The time if finally here for what is surely the most anticipated season in recent memory for the Louisville Orchestra. Like many Orchestras and entertainment groups around the world, the Louisville Orchestra also had to endure the grueling hiatus from performing for almost twenty months due to the COVID-19 pandemic and are ready to get back on stage for their patrons, and the community. Once again, Whitney Hall at the Kentucky Center for the Performing Arts will be filled with the majestic symphonic sounds by YOUR Louisville Orchestra musicians and conducted by Bob Bernhardt and Teddy Abrams, and everyone is ready for the season debut.
Audience is excited to offer previews of each performance this season to give you some background for each performance as well as insight into what ot expect and what to look for when you attend. Find more articles in Audience Magazine, our digital monthly magazine dedicated to the arts and entertainment in Louisville. CLICK HERE to subscribe for FREE.
We hope you enjoy the previews written by local arts aficionado, Julie Engelhardt.
The Louisville Orchestra has been a staple in the arts community since Robert Whitney founded the company in 1937, when Charles Farnsley served as mayor of Louisville. Farnsley led the orchestra as its music director for 30 years, until 1967, and then turned the reins over to Jorge Mester from 1967 to 1979. Farnsley returned in 2006 until 2014, after several other talented music directors came and went.
In 2014, the company introduced the current music director, Teddy Abrams who brought new and exciting energy to LO and the city of Louisville. He is an inspiration to many, a thought leader for the arts community as a whole, and the city is lucky to have him. We are excited to celebrate his work as he embarks on his fifth season with the Louisville Orchestra, and one that is likely to be the most anticipated ever.
Audience Magazine publisher, G. Douglas Dreisbach, caught up with Abrams to learn more about his background, his interest in music and the community, and what he is excited about for the upcoming season.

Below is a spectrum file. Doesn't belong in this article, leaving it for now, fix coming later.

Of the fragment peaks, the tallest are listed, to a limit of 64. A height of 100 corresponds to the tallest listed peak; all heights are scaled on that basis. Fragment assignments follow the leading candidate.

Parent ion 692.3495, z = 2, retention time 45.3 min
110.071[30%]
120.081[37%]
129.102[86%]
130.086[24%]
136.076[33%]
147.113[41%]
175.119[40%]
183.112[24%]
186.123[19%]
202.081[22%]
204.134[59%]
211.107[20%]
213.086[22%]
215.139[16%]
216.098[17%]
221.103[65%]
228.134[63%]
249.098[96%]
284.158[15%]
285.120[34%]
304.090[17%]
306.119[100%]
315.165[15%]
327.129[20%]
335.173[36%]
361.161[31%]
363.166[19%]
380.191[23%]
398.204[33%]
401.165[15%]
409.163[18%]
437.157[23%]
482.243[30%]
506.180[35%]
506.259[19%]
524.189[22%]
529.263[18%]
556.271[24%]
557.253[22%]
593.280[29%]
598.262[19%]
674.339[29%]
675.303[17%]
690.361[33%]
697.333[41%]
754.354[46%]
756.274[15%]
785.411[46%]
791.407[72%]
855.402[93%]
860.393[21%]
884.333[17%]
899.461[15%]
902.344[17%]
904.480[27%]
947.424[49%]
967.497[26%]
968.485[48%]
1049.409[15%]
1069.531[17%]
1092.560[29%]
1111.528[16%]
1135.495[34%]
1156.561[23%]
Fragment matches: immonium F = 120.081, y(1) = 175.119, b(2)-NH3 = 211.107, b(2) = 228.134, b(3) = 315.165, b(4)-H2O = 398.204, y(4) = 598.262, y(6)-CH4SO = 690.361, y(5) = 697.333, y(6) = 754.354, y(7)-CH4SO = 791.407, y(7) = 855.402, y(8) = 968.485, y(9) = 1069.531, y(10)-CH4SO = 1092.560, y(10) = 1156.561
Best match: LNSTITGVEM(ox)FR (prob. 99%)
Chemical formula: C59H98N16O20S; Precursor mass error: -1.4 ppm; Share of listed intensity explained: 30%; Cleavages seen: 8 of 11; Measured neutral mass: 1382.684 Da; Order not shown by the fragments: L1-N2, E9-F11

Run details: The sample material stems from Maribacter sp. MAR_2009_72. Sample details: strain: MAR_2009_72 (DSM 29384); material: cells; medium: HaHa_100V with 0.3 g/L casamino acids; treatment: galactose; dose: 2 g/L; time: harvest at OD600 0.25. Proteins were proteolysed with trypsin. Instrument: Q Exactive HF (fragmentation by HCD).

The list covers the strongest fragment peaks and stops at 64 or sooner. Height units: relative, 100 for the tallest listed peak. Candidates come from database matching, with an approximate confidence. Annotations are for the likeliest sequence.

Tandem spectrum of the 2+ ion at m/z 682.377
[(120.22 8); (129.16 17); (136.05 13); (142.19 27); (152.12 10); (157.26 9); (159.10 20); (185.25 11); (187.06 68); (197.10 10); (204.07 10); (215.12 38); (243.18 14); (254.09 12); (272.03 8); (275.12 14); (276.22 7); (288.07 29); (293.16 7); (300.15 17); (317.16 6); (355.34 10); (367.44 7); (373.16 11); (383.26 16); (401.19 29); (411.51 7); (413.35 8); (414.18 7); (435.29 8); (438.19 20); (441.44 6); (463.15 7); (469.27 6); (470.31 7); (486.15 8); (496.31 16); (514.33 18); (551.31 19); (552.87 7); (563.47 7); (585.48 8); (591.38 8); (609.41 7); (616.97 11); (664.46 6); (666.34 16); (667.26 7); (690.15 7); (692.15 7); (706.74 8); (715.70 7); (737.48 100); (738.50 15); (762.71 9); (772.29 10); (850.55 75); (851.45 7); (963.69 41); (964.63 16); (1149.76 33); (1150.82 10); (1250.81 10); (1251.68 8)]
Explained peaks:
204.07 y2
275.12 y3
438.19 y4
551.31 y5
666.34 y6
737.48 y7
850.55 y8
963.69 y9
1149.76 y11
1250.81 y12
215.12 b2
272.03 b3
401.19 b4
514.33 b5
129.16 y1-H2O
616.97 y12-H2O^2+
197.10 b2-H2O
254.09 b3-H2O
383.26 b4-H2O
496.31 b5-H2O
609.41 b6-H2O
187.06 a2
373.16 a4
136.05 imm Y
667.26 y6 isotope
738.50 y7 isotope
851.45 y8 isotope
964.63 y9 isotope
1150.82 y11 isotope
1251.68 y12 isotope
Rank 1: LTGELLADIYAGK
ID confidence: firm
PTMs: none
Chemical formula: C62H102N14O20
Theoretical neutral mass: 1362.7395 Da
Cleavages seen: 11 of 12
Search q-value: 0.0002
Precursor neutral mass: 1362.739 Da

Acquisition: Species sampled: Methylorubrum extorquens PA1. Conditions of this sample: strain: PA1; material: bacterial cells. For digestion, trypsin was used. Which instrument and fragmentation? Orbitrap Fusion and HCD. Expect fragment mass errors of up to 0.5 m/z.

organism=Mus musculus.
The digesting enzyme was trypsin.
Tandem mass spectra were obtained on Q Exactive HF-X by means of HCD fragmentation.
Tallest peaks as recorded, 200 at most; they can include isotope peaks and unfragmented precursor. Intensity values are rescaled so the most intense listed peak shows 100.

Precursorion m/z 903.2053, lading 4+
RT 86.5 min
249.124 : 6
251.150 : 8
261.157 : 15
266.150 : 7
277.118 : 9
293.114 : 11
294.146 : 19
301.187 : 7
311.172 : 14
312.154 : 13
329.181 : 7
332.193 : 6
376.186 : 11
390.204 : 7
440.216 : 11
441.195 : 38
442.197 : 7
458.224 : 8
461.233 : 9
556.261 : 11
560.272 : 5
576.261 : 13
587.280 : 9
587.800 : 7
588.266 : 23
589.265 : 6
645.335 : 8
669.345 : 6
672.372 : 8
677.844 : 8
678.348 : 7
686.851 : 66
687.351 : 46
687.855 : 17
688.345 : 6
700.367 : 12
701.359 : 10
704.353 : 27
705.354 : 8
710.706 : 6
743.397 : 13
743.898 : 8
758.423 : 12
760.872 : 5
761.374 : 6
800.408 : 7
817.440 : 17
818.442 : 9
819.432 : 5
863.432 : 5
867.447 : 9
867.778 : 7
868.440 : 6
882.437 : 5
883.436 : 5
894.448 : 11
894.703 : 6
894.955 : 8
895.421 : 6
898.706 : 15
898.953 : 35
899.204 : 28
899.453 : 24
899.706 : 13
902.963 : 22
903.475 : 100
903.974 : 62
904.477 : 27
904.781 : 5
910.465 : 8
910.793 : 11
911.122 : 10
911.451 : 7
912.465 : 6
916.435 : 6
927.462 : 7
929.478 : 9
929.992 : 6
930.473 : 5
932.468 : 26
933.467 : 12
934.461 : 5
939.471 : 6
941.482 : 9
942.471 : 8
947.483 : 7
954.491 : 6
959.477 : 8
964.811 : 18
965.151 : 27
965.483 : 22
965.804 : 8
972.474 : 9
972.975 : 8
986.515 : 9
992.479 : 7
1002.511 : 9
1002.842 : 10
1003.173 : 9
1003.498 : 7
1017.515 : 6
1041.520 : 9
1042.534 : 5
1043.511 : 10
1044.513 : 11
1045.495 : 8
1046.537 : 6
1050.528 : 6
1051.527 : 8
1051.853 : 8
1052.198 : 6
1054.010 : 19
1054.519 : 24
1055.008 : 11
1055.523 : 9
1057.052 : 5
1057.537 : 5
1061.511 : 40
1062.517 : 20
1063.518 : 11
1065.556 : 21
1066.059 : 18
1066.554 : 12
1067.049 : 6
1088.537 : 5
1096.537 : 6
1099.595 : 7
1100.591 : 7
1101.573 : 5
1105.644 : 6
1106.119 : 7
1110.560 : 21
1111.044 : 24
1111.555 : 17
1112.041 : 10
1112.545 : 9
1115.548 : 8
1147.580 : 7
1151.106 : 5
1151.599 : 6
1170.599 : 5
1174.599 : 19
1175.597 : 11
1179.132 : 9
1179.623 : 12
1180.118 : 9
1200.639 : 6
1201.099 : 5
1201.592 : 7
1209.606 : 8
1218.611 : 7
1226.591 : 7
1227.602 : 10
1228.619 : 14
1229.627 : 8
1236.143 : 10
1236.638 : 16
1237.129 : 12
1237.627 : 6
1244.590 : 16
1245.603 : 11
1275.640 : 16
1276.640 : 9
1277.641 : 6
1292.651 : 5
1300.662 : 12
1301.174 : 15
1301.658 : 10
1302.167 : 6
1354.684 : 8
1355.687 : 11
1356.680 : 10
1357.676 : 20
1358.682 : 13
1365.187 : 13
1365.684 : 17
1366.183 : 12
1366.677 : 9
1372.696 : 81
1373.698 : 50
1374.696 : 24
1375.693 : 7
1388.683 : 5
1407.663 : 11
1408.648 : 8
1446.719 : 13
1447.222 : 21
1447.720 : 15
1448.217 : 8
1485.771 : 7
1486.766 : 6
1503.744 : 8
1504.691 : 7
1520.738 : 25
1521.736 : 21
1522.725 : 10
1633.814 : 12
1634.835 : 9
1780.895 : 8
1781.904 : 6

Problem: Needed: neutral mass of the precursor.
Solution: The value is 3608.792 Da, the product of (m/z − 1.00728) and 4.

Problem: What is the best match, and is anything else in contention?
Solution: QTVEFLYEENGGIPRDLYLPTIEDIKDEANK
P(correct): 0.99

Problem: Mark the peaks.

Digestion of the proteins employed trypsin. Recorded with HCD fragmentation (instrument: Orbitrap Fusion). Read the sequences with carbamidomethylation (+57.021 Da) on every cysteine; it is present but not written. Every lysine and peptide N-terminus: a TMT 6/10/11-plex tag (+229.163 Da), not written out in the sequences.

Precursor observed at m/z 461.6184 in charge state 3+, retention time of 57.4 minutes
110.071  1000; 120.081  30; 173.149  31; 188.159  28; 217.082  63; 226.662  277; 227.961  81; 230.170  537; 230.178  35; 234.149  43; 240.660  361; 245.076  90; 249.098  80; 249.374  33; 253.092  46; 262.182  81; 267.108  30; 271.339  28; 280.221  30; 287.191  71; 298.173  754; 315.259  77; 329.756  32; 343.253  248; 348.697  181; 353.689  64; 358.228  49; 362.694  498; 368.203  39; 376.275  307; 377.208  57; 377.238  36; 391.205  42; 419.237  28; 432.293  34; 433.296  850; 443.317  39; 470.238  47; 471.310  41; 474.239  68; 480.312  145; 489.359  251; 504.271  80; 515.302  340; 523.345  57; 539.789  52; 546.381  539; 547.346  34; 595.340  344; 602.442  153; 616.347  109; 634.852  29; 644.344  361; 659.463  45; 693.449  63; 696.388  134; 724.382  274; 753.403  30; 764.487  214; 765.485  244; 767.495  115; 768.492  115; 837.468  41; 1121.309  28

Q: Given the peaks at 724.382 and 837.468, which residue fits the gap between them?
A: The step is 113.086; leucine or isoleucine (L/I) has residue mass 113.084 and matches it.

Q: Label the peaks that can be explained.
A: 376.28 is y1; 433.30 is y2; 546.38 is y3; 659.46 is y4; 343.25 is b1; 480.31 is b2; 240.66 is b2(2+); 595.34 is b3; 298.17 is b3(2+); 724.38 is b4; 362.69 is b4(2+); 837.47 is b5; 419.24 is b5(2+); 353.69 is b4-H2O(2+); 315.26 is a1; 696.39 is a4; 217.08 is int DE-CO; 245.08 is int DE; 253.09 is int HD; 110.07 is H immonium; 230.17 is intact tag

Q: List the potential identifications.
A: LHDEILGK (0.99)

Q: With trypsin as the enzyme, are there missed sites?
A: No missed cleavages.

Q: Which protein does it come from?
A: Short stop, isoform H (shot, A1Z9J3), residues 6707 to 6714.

Audience Magazine is a monthly digital publication dedicated to the performing arts and entertainment in Louisville. Each issue includes our recommended event calendar, exclusive interviews, behind-the-scenes articles, performance previews and reviews, giveaways and more.
The Louisville Orchestra recently announced its return to live and in-person performances with a stellar season of fan favorites, as well as some creative collaborations that will have audiences applauding with roars of ovation.
Pops Series conductor, Bob Bernhardt, is entering his 40th season with the Louisville Orchestra and is ready to feel the energy of a live audience. We are fortunate to have such great leadership and talent with his wealth of knowledge garnered over decades of musical collaborations with various symphonies around the country. He is not only a staple with the Louisville Orchestra, but also works with the Grand Rapids Symphony in Michigan, the Chattanooga Symphony and Opera, and is an Artist-in-Residence at Lee University in Cleveland, Tennessee.
Audience publisher, G. Douglas Dreisbach, caught up with the busy conductor to talk about LO’s return to Whitney Hall, his musical influences of John Williams and a snapshot of the season ahead.
Since famed Louisville Orchestra conductor Teddy Abrams first graced the stages of Whitney Hall, Louisville patrons of fine music knew they were in for a treat. In what was a monumental transition into celebrating the roots of classical music as well as other important genres, the season line-ups soon began to reveal what Teddy and crew had in mind and where the future of the Louisville Orchestra was heading, and all signs pointed to exciting times ahead.
With past collages featuring various musicians, rock bands and even local artists, paired with the harmonic orchestra ensembles, Teddy and the LO have attracted new patrons to the performances as well as invigorated the long-time patrons of the group.
Louisville is known for its culinary scene, nightlife, entertainment, and of course, the performing arts. We also have an abundance of talented musicians, ranging from orchestra performers to vocalists and everything in between.
One of the most notable bands to originate here is My Morning Jacket, featuring Louisville native Jim James, who has led the band since its inception in 1988. The latest Louisvillian to make worldwide waves is hip-hop all-star Jack Harlow, who has had success with his catchy lyrics and smooth rhythm and rhymes. His current hit, “What’s Poppin,” features several Louisville references, including Vincenzo’s restaurant and the University of Louisville basketball team.
One musician familiar with the spotlight and entertaining crowds large and small is local jazz, R&B and rock powerhouse singer/songwriter Carly Johnson. Having performed with artists such as Norah Jones, Bonnie Prince Billy, Houndmouth, and My Morning Jacket, as well as playing in a jazz guitar duo with critically acclaimed local musician, Craig Wagner, she has become a well-known and respected name in the Louisville music scene.
Her latest masterpiece is a song she wrote for a dear friend who courageously fought lung cancer with the power of positivity, and was an inspiration to everyone around her.
The song is titled Burn Your Fears and is accompanied by a video that was filmed at Whitney Hall at the Kentucky Center for the Performing Arts in partnership with the Louisville Ballet and Kentucky Performing Arts.